Despite the old-time religion, if you listen to the Michael Medved Show (KTTH m-f, 12-3p), you know: she's no doormat.
(photo: Diane and Michael Medved)last week on her blog, "Search For the Bright Light," she opined about Sarah Palin in a way which likely indicates not only the views of her household, (that would be her prominent, conservative husband) but those of many thoughtful "values" conservatives all over the country.
Dr. Diane hails the pre-publishing success of Palin's book, Going Rogue (release date: Nov. 17) saying conservatives should all be happy, our views will be spread far and wide, and the book business will have a better 3rd quarter. "So why," she asks "do I find myself so...uncomfortable?"
She answers her own question writing, "By violating my conservative values, [Palin's] getting what she wants. Which appears to be loot..."
Medved takes Palin to task for basic conservative values forsook. Like "honoring commitments, never quitting, and focusing on the long-term." Without her Alaskan governorship, McCain would have never chosen her as a running mate, she writes:.
"And after her loss, she looked around and saw that even if the tundra was cold, the iron was hot. She left office, disappointing those of us who felt that any future career required a brilliant performance as governor to bolster her tissue-thin resume of PTA mom, City Councilman (in a victory of 512 to 310 votes) and until 1992, Mayor of Wasilla (population 5,469 in the 2000 census).Diane then lets it out (and you can tell this has been fomenting for awhile) with a litany of Palin complaints that mirrors those of us liberals.
Just a couple days after her gracious acceptance to Sen. McCain's VP selection, she announced her 18-year-old unmarried daughter Bristol's pregnancy, flummoxing supporters. Throughout the campaign, Bristol and fiance Levi Johnston were shown publicly holding hands; they broke up before marrying and he now provides amusement to detractors by disparaging the Palins and posing for magazines like GQ and Playgirl.
Given all the stories about Palin hunting moose, approving a plan to cull wolves by aerial gunshot, switching colleges four times, winning third-runner-up in the Miss Alaska pageant, sportscasting on local TV...there's bound to be plenty in the book to criticize and with which to sympathize. Despite its stated goal, what Gov. Palin won't do in her memoirs is convince anyone that conservative values are the most direct path to a satisfying and productive life.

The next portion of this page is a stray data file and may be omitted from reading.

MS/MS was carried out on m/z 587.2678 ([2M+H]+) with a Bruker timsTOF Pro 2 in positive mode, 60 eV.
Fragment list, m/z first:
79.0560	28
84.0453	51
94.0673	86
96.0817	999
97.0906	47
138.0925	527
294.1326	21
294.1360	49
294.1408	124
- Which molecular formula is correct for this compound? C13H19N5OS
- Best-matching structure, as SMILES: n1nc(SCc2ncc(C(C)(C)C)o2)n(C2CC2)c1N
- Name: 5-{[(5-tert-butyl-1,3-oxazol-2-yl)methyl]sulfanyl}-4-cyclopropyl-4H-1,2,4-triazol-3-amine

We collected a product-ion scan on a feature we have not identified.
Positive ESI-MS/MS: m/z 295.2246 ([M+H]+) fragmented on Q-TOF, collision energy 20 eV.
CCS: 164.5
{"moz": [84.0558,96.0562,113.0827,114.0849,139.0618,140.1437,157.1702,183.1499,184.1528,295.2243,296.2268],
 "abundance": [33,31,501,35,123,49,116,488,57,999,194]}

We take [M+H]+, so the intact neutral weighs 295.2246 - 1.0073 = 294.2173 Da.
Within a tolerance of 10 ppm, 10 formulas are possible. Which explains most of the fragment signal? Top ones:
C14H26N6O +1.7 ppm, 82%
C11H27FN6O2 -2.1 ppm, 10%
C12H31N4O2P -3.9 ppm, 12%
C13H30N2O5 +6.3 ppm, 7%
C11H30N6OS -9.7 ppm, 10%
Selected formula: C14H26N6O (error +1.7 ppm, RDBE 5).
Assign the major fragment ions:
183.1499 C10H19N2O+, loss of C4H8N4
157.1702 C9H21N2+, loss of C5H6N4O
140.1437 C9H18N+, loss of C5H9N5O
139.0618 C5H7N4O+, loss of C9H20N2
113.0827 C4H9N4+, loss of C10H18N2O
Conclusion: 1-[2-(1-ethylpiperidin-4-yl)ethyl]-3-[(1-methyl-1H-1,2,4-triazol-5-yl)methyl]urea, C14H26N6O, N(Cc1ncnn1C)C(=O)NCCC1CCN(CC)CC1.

We love all this, of course, because it buttresses our argument that Palin is finished as a politician, and takes the GOP's only shot at charisma out of the running. We know it's risky to predict any politician's demise, but no matter how sought-after as a saucy filler of blue jeans, or gal next door with slop-trough tropes to match, we're betting she's lost some important parts of her base: conservative women, educated men, and evangelicals who believe in walking the talk.
Devastatingly, Medved compares Palin to Chauncey Gardiner of Jerzy Kozinsky's Being There. who was "... thrust into prominence with no basis, because the suit makes the man, much like Sarah Palin's glasses and upswept hair make the intellectual-looking woman."
We can't help but suspect deeply that Diane's Michael is no stranger to these views.Sarah Palin is lazy... or something. How many times has it been said that all she has to do for the enhancement of her intellectual credibility is for her to "hit the books, immerse herself in history and policy, and she'll be fine?" She failed to do it devastatingly during the election, and after. Then she quit the governorship to make six-figure speeches and write a bestseller. What will she do next year to get in the papers? Get a divorce?